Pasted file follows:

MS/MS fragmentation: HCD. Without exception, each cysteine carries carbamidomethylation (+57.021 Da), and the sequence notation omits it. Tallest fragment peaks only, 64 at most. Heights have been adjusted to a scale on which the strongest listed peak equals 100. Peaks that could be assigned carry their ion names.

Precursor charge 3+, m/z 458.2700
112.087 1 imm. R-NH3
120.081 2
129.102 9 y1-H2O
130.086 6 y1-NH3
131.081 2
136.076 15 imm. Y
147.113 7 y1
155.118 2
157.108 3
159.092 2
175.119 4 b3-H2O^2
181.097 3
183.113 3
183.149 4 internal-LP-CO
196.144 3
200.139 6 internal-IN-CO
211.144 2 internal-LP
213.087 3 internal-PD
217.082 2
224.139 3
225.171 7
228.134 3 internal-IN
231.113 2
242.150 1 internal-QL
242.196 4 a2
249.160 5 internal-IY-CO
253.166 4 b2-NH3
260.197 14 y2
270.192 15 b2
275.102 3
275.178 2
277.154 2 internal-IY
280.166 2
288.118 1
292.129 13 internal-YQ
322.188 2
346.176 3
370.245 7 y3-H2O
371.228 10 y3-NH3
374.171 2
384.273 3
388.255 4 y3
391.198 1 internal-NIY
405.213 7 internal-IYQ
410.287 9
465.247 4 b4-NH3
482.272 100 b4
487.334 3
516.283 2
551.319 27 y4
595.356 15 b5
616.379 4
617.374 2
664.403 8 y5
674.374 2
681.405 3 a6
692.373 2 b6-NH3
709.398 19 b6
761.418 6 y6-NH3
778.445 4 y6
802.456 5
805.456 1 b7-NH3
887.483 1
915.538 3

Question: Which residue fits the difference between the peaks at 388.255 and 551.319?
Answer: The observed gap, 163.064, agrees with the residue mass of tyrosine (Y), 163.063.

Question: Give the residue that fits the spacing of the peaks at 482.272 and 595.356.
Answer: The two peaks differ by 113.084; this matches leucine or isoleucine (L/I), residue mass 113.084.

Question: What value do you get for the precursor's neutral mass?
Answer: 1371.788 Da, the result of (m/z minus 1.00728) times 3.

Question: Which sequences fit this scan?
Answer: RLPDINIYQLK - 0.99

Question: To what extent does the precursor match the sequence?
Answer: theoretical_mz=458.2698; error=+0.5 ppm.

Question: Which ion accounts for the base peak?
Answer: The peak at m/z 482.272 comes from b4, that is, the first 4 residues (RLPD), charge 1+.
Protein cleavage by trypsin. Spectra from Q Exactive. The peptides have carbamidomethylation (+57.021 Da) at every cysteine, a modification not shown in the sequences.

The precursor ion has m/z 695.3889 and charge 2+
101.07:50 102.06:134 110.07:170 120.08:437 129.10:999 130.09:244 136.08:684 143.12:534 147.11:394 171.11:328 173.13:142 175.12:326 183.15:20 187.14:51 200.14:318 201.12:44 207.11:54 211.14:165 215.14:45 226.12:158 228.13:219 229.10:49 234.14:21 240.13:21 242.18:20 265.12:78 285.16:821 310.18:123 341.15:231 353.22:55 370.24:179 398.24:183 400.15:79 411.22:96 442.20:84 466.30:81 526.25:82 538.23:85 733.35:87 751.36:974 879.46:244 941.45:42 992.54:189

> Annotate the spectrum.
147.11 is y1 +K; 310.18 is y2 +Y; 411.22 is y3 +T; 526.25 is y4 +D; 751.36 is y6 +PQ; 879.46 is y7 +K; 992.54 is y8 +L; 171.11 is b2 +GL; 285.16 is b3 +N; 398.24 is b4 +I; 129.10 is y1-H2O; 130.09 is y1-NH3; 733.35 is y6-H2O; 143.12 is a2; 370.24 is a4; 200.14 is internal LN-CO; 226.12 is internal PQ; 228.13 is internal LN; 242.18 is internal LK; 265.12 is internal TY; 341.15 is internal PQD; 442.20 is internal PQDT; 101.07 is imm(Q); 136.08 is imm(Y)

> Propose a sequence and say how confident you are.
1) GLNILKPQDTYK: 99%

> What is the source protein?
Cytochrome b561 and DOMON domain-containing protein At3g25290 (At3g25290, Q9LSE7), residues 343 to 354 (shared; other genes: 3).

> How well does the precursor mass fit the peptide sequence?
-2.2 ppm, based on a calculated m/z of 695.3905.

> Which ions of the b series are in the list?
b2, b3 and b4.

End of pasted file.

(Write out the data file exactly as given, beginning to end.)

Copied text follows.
MS/MS fragmentation: HCD. Without exception, each cysteine carries carbamidomethylation (+57.021 Da), and the sequence notation omits it. Tallest fragment peaks only, 64 at most. Heights have been adjusted to a scale on which the strongest listed peak equals 100. Peaks that could be assigned carry their ion names.

Precursor charge 3+, m/z 458.2700
112.087 1 imm. R-NH3
120.081 2
129.102 9 y1-H2O
130.086 6 y1-NH3
131.081 2
136.076 15 imm. Y
147.113 7 y1
155.118 2
157.108 3
159.092 2
175.119 4 b3-H2O^2
181.097 3
183.113 3
183.149 4 internal-LP-CO
196.144 3
200.139 6 internal-IN-CO
211.144 2 internal-LP
213.087 3 internal-PD
217.082 2
224.139 3
225.171 7
228.134 3 internal-IN
231.113 2
242.150 1 internal-QL
242.196 4 a2
249.160 5 internal-IY-CO
253.166 4 b2-NH3
260.197 14 y2
270.192 15 b2
275.102 3
275.178 2
277.154 2 internal-IY
280.166 2
288.118 1
292.129 13 internal-YQ
322.188 2
346.176 3
370.245 7 y3-H2O
371.228 10 y3-NH3
374.171 2
384.273 3
388.255 4 y3
391.198 1 internal-NIY
405.213 7 internal-IYQ
410.287 9
465.247 4 b4-NH3
482.272 100 b4
487.334 3
516.283 2
551.319 27 y4
595.356 15 b5
616.379 4
617.374 2
664.403 8 y5
674.374 2
681.405 3 a6
692.373 2 b6-NH3
709.398 19 b6
761.418 6 y6-NH3
778.445 4 y6
802.456 5
805.456 1 b7-NH3
887.483 1
915.538 3

Question: Which residue fits the difference between the peaks at 388.255 and 551.319?
Answer: The observed gap, 163.064, agrees with the residue mass of tyrosine (Y), 163.063.

Question: Give the residue that fits the spacing of the peaks at 482.272 and 595.356.
Answer: The two peaks differ by 113.084; this matches leucine or isoleucine (L/I), residue mass 113.084.

Question: What value do you get for the precursor's neutral mass?
Answer: 1371.788 Da, the result of (m/z minus 1.00728) times 3.

Question: Which sequences fit this scan?
Answer: RLPDINIYQLK - 0.99

Question: To what extent does the precursor match the sequence?
Answer: theoretical_mz=458.2698; error=+0.5 ppm.

Question: Which ion accounts for the base peak?
Answer: The peak at m/z 482.272 comes from b4, that is, the first 4 residues (RLPD), charge 1+.
Protein cleavage by trypsin. Spectra from Q Exactive. The peptides have carbamidomethylation (+57.021 Da) at every cysteine, a modification not shown in the sequences.

The precursor ion has m/z 695.3889 and charge 2+
101.07:50 102.06:134 110.07:170 120.08:437 129.10:999 130.09:244 136.08:684 143.12:534 147.11:394 171.11:328 173.13:142 175.12:326 183.15:20 187.14:51 200.14:318 201.12:44 207.11:54 211.14:165 215.14:45 226.12:158 228.13:219 229.10:49 234.14:21 240.13:21 242.18:20 265.12:78 285.16:821 310.18:123 341.15:231 353.22:55 370.24:179 398.24:183 400.15:79 411.22:96 442.20:84 466.30:81 526.25:82 538.23:85 733.35:87 751.36:974 879.46:244 941.45:42 992.54:189

> Annotate the spectrum.
147.11 is y1 +K; 310.18 is y2 +Y; 411.22 is y3 +T; 526.25 is y4 +D; 751.36 is y6 +PQ; 879.46 is y7 +K; 992.54 is y8 +L; 171.11 is b2 +GL; 285.16 is b3 +N; 398.24 is b4 +I; 129.10 is y1-H2O; 130.09 is y1-NH3; 733.35 is y6-H2O; 143.12 is a2; 370.24 is a4; 200.14 is internal LN-CO; 226.12 is internal PQ; 228.13 is internal LN; 242.18 is internal LK; 265.12 is internal TY; 341.15 is internal PQD; 442.20 is internal PQDT; 101.07 is imm(Q); 136.08 is imm(Y)

> Propose a sequence and say how confident you are.
1) GLNILKPQDTYK: 99%

> What is the source protein?
Cytochrome b561 and DOMON domain-containing protein At3g25290 (At3g25290, Q9LSE7), residues 343 to 354 (shared; other genes: 3).

> How well does the precursor mass fit the peptide sequence?
-2.2 ppm, based on a calculated m/z of 695.3905.

> Which ions of the b series are in the list?
b2, b3 and b4.